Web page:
"Other taxing entities" would be funded based upon existing pro rata shares of property taxes collected via the State Tax Commission. State could control expenditures and "Mac-mansion" public building construction and excessive growth in local (County) budgets. They could at long last be could be held in check.
Twenty-nine County assessor's offices could be virtually eliminated to pay for any minor increased responsibilities of the State Tax Commission. This would save taxpayers hundreds of millions of dollars which could be used to help with increased investments in natural resource funding and the bottomless pit of the public school system.
This solution would enable the Real Estate market to take its natural course via supply and demand without impacting property taxation.
Continuing to allow local entities to tax citizens must be considered a dismal failure. Counties and "other taxing agencies" have abused their taxing authority and continue to grossly abuse taxing powers. It is past time to reign them in before all trust and confidence in government is compromised beyond repair.
I hope this idea may be of some use to you in resolving the current problems with "unfair" property taxes which ignore "ability to pay" considerations.
285 S. 7200 E.
Huntsville, UT 84317
House Bill 155 is the one Keith Smith and so many others have been seeking relief from living under the yoke of the three acre minimum Ogden Valley ordinance. They are unfairly having to pay property taxes based on $100,000 and $200,000 an acre full market value "guesswork" and "speculation" by Weber County assessors on the extra two acres without a residential discount.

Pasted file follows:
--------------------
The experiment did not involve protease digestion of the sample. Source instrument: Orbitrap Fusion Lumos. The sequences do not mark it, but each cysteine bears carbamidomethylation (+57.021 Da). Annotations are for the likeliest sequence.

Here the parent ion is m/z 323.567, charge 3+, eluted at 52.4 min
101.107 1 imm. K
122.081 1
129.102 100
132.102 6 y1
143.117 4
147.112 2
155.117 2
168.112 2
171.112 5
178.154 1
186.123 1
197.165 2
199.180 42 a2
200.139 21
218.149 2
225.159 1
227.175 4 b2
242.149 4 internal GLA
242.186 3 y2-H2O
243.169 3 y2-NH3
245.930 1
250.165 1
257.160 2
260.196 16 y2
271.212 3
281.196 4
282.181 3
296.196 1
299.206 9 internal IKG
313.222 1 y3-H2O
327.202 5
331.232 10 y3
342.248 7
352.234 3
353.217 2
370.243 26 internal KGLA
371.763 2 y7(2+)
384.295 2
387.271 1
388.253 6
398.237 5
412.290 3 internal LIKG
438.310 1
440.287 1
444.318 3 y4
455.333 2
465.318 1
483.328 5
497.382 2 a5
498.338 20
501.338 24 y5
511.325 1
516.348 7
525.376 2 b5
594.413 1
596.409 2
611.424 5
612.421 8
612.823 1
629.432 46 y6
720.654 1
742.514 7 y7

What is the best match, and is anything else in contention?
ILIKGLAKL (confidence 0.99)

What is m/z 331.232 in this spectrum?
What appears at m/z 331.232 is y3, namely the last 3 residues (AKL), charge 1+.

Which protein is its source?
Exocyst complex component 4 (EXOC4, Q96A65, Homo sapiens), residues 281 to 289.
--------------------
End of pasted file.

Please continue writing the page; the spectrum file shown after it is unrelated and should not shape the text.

Oh, and the reason HB 155 is stalled is because its sponsor, Representative Gage Froerer, did not do all his homework. Questions were raised by several during the House Revenue and Taxation Committee on Tuesday. Frank Gardner, with the Utah Association of Counties was only one who wanted to know specifics. Like how much of a tax shift will be bourne by surrounding property owners or people living in other areas of the County.
Each Bill has a basic cost or revenue figure attached which they refer to as a "fiscal note". Yet there was none. This is usually obtained from the analysts in the legislative research department. Representative Hughes said with no cost information for the shift, I think it is too important to move it forward without this important information. Chariman Dougall asked Mr. Gardner to work with the sponsor in an emergency meeting in order to work out the details before the next scheduled meeting early Monday morning.
Yet when the Chairman asked for how much of a "shift" in tax dollars, as did others, only vague and subjective answers like "not great", "it would not be a significant amount", "somewhat minor" and "negligible amount" came from Representative Froerer.
The Committee thus voted to "table" the Bill so that the basic research could be done and a dollar figure less vague and nonspecific could be worked up by legislative research.
And that is the real story Mrs. Loretta Park forgot to report in the Standard Examiner today.